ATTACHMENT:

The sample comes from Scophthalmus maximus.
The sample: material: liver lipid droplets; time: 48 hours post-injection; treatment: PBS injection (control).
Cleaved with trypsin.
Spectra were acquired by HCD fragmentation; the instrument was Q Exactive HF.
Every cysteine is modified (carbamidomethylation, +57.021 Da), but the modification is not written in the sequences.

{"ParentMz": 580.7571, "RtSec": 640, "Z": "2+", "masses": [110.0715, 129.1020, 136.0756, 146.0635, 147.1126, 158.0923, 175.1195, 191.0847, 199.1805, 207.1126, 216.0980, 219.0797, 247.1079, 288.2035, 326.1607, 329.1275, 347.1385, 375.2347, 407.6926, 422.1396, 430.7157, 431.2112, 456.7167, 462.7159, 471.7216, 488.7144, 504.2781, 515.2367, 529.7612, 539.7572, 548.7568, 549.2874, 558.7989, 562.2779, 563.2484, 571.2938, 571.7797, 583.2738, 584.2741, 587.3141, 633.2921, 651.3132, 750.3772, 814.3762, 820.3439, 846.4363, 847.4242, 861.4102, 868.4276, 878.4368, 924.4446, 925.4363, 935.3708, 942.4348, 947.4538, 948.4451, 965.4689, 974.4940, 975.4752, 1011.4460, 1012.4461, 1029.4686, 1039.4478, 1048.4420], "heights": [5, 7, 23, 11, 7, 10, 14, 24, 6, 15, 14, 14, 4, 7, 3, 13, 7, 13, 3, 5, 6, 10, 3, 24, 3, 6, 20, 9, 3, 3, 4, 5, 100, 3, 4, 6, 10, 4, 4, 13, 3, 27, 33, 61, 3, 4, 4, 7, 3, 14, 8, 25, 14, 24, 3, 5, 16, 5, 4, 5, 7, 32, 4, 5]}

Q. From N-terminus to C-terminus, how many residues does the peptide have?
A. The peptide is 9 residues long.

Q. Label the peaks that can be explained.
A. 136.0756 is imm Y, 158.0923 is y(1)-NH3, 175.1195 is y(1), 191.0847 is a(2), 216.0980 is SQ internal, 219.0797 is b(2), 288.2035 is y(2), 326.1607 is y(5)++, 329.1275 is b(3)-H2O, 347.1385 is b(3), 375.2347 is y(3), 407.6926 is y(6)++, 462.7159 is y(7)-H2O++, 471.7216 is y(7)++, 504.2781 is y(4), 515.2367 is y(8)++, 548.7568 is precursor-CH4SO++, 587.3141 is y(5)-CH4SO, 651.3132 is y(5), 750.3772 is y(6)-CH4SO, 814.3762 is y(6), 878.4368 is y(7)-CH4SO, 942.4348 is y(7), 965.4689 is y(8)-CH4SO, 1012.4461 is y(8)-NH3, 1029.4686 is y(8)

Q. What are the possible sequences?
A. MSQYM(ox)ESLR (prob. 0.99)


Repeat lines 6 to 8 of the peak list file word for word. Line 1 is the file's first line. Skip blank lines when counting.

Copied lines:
{"ParentMz": 580.7571, "RtSec": 640, "Z": "2+", "masses": [110.0715, 129.1020, 136.0756, 146.0635, 147.1126, 158.0923, 175.1195, 191.0847, 199.1805, 207.1126, 216.0980, 219.0797, 247.1079, 288.2035, 326.1607, 329.1275, 347.1385, 375.2347, 407.6926, 422.1396, 430.7157, 431.2112, 456.7167, 462.7159, 471.7216, 488.7144, 504.2781, 515.2367, 529.7612, 539.7572, 548.7568, 549.2874, 558.7989, 562.2779, 563.2484, 571.2938, 571.7797, 583.2738, 584.2741, 587.3141, 633.2921, 651.3132, 750.3772, 814.3762, 820.3439, 846.4363, 847.4242, 861.4102, 868.4276, 878.4368, 924.4446, 925.4363, 935.3708, 942.4348, 947.4538, 948.4451, 965.4689, 974.4940, 975.4752, 1011.4460, 1012.4461, 1029.4686, 1039.4478, 1048.4420], "heights": [5, 7, 23, 11, 7, 10, 14, 24, 6, 15, 14, 14, 4, 7, 3, 13, 7, 13, 3, 5, 6, 10, 3, 24, 3, 6, 20, 9, 3, 3, 4, 5, 100, 3, 4, 6, 10, 4, 4, 13, 3, 27, 33, 61, 3, 4, 4, 7, 3, 14, 8, 25, 14, 24, 3, 5, 16, 5, 4, 5, 7, 32, 4, 5]}

Q. From N-terminus to C-terminus, how many residues does the peptide have?
A. The peptide is 9 residues long.